Forum will explore how social media influences business, politics and culture globally
Social media experts will explore how the medium has become a powerful tool for the good (wealth creation, social justice), the bad (cyber/con artists, viral infections) and the ugly (fabricated news, thought police) at the Virginia Commonwealth University School of Business’ 24th annual International Business Forum.
“The Global Influence of Social Media On Business, Politics and Culture: The Good, The Bad and The Ugly,” sponsored by Universal Corp., takes place Wednesday, Oct. 24, from 3:30 to 5:30 p.m. in the University Student Commons Ballroom, 907 Floyd Ave. A reception will follow in the School of Business atrium, 301 W. Main St.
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Advances in internet technology and social media bring opportunities and challenges. In business, the internet allows companies to be “born-global,” and social media facilitates international commerce from day one. Politically, the internet and social media disseminate ancient and modern ideologies to the masses instantly. Culturally, they can spread understanding and tolerance or bigotry and prejudice.
This year’s panelists are Emerson T. Brooking, a Washington, D.C.-based writer and student of international security policy; John Worthington, CEO of IBT Online; Christina Dick, a 2010 graduate of the VCU Robertson School of Media and Culture and founder of TFB Agency, a marketing consultancy with a focus on social media; and entrepreneur Butch Sarma, director of the VCU Executive MBA program and instructor of digital marketing.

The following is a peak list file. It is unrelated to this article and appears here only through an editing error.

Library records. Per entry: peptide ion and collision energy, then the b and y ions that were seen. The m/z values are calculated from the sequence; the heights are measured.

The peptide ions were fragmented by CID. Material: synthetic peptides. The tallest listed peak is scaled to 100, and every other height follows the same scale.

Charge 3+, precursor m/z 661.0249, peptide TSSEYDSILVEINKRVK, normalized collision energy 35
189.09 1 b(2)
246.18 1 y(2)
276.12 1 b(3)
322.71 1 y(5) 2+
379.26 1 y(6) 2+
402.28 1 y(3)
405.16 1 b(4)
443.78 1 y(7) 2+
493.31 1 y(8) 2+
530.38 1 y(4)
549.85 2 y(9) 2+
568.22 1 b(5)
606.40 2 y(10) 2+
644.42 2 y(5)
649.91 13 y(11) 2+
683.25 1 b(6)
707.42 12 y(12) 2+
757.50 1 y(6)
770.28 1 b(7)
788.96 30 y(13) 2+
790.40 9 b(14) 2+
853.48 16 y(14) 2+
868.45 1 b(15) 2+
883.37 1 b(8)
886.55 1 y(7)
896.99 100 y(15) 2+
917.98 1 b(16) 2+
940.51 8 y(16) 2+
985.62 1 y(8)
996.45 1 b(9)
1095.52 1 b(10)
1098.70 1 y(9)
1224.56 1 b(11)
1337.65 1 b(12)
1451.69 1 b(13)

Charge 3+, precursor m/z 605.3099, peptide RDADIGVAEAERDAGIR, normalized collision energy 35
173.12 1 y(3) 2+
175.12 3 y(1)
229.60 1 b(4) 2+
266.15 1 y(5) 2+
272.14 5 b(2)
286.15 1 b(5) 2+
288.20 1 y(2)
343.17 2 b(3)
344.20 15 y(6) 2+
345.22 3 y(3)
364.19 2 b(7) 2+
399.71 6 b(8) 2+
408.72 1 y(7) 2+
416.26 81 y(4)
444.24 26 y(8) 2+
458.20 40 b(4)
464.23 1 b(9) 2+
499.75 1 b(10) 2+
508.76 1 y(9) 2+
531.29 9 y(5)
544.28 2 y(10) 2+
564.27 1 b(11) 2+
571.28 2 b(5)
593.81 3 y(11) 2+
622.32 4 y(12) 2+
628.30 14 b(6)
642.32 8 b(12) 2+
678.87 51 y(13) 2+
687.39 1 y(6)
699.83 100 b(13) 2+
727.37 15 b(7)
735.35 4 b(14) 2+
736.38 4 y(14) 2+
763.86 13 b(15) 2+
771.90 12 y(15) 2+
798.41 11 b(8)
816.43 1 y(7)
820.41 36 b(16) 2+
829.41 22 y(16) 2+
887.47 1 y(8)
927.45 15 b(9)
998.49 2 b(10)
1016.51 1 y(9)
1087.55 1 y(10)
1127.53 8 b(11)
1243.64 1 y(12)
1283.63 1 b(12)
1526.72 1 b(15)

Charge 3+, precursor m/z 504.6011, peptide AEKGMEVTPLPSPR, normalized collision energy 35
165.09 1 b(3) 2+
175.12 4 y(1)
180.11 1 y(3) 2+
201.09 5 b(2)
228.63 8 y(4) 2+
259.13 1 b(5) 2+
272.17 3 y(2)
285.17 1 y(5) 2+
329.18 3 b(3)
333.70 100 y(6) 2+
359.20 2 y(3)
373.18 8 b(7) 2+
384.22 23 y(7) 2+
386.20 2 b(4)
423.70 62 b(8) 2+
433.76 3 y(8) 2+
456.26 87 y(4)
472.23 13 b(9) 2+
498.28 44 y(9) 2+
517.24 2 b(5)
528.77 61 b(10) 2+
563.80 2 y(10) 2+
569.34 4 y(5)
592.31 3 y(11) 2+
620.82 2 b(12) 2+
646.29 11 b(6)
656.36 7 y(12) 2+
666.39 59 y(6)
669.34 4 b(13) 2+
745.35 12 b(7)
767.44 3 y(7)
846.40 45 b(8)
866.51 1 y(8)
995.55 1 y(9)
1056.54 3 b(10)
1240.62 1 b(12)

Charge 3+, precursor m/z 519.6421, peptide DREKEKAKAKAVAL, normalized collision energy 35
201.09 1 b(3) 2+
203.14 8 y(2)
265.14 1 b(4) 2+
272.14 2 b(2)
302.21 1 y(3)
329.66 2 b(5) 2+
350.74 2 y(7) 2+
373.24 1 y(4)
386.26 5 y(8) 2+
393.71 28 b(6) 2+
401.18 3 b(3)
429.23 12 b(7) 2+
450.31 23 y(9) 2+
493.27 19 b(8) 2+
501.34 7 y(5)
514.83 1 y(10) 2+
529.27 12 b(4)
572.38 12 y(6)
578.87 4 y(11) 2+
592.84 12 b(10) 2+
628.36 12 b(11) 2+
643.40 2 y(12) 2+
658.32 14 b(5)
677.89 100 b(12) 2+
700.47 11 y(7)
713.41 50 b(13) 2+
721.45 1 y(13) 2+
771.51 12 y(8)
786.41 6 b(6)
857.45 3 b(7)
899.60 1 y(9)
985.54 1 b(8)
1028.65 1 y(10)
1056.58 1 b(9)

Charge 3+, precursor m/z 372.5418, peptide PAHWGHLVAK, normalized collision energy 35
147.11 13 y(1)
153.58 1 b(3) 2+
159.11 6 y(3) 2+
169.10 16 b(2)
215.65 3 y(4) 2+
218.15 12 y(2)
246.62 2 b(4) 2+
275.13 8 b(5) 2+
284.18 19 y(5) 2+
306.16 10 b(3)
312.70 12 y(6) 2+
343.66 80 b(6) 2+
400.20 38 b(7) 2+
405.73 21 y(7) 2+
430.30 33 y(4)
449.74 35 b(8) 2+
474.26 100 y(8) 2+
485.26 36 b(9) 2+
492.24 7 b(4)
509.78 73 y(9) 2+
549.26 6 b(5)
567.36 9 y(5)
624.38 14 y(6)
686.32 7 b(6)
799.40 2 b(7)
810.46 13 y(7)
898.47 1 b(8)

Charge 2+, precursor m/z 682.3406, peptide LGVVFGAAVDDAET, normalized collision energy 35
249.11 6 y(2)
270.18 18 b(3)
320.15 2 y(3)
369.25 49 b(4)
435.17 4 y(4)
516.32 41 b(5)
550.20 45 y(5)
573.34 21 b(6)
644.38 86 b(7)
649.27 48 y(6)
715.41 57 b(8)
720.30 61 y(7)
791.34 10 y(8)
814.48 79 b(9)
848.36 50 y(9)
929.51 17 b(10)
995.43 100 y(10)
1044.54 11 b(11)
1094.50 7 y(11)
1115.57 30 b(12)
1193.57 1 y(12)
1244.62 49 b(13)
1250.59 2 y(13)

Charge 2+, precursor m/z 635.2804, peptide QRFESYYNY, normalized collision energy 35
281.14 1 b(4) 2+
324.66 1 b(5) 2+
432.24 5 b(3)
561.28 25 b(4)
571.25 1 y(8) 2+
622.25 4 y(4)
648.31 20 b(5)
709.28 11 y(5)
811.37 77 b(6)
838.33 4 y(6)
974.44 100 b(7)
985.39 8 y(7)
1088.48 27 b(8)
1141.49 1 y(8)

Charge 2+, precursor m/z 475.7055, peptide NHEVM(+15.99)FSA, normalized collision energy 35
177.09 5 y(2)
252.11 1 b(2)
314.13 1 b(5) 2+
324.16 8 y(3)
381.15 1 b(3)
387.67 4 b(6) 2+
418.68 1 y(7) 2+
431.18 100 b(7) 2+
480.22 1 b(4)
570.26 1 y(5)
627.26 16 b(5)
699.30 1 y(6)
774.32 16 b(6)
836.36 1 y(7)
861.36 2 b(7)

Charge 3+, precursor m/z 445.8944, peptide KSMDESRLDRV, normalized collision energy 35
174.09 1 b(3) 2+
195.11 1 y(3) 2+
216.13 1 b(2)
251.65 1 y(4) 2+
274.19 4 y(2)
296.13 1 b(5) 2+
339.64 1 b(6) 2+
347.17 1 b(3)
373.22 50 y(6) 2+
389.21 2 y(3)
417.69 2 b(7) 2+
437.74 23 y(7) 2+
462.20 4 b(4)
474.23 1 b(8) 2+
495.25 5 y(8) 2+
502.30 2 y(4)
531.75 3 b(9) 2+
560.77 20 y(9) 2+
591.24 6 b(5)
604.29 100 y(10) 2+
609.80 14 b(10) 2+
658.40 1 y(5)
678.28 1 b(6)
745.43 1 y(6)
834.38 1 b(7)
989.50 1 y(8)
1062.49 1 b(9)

“I hope a clear perspective will be painted in the forum, one that allows all to understand both the virtuous and malevolent sides of social media,” said moderator Van Wood, Ph.D., the Philip Morris Endowed Chair in International Business, a professor of marketing and director of the VCU Center for International Business Advancement. “Today we may blame Facebook and Twitter or web racketeers in Russia for the spread of misinformation, but at some level it comes down to each of us having the baseline ability to discern fact from fiction and truth from fabrication.
“Likewise, it is incumbent upon us all to have some level of social media skill to do well, while also doing good. Indeed, having a well-informed social media citizenry may be as important to our survival and prosperity as having clean air and water.”
VCU established the International Business Forum in 1994 to make students, faculty and the community at large more aware of global commerce and the related international forces that shape business, political and cultural environments.